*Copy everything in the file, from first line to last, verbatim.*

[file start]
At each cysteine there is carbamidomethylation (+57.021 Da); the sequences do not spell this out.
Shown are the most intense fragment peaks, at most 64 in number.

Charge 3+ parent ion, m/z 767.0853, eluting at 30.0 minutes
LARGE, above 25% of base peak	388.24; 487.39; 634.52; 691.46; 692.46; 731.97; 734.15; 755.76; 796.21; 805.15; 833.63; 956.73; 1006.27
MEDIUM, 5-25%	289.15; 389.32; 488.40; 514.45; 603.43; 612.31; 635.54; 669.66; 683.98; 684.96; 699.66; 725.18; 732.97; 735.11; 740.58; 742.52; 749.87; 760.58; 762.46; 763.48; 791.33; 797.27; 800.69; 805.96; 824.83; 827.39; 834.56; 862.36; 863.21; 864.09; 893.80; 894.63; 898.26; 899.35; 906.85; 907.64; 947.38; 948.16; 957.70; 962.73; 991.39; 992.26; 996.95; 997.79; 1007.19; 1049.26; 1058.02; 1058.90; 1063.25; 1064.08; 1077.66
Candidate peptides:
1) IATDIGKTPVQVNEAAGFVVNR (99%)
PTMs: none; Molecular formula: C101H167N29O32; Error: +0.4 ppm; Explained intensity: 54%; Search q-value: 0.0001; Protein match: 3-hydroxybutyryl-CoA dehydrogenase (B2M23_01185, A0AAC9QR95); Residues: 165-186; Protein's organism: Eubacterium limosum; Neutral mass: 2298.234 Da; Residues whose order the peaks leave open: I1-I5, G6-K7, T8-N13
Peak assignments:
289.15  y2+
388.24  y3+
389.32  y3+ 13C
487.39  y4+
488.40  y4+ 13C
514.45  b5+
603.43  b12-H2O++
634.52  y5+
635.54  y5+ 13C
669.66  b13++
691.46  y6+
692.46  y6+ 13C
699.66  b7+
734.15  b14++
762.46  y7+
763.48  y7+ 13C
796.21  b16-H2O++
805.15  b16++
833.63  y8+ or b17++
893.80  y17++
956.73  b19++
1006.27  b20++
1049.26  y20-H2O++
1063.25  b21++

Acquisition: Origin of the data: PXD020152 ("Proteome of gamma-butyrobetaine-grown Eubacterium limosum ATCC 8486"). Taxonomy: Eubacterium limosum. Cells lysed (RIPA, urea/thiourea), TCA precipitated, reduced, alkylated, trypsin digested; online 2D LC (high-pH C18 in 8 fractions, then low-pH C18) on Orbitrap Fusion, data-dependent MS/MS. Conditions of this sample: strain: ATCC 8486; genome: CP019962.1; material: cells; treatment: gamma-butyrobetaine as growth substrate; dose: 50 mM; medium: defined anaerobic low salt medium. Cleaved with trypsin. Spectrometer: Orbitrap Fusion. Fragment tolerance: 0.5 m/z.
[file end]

At each cysteine there is carbamidomethylation (+57.021 Da); the sequences do not spell this out.
Shown are the most intense fragment peaks, at most 64 in number.

Charge 3+ parent ion, m/z 767.0853, eluting at 30.0 minutes
LARGE, above 25% of base peak	388.24; 487.39; 634.52; 691.46; 692.46; 731.97; 734.15; 755.76; 796.21; 805.15; 833.63; 956.73; 1006.27
MEDIUM, 5-25%	289.15; 389.32; 488.40; 514.45; 603.43; 612.31; 635.54; 669.66; 683.98; 684.96; 699.66; 725.18; 732.97; 735.11; 740.58; 742.52; 749.87; 760.58; 762.46; 763.48; 791.33; 797.27; 800.69; 805.96; 824.83; 827.39; 834.56; 862.36; 863.21; 864.09; 893.80; 894.63; 898.26; 899.35; 906.85; 907.64; 947.38; 948.16; 957.70; 962.73; 991.39; 992.26; 996.95; 997.79; 1007.19; 1049.26; 1058.02; 1058.90; 1063.25; 1064.08; 1077.66
Candidate peptides:
1) IATDIGKTPVQVNEAAGFVVNR (99%)
PTMs: none; Molecular formula: C101H167N29O32; Error: +0.4 ppm; Explained intensity: 54%; Search q-value: 0.0001; Protein match: 3-hydroxybutyryl-CoA dehydrogenase (B2M23_01185, A0AAC9QR95); Residues: 165-186; Protein's organism: Eubacterium limosum; Neutral mass: 2298.234 Da; Residues whose order the peaks leave open: I1-I5, G6-K7, T8-N13
Peak assignments:
289.15  y2+
388.24  y3+
389.32  y3+ 13C
487.39  y4+
488.40  y4+ 13C
514.45  b5+
603.43  b12-H2O++
634.52  y5+
635.54  y5+ 13C
669.66  b13++
691.46  y6+
692.46  y6+ 13C
699.66  b7+
734.15  b14++
762.46  y7+
763.48  y7+ 13C
796.21  b16-H2O++
805.15  b16++
833.63  y8+ or b17++
893.80  y17++
956.73  b19++
1006.27  b20++
1049.26  y20-H2O++
1063.25  b21++

Acquisition: Origin of the data: PXD020152 ("Proteome of gamma-butyrobetaine-grown Eubacterium limosum ATCC 8486"). Taxonomy: Eubacterium limosum. Cells lysed (RIPA, urea/thiourea), TCA precipitated, reduced, alkylated, trypsin digested; online 2D LC (high-pH C18 in 8 fractions, then low-pH C18) on Orbitrap Fusion, data-dependent MS/MS. Conditions of this sample: strain: ATCC 8486; genome: CP019962.1; material: cells; treatment: gamma-butyrobetaine as growth substrate; dose: 50 mM; medium: defined anaerobic low salt medium. Cleaved with trypsin. Spectrometer: Orbitrap Fusion. Fragment tolerance: 0.5 m/z.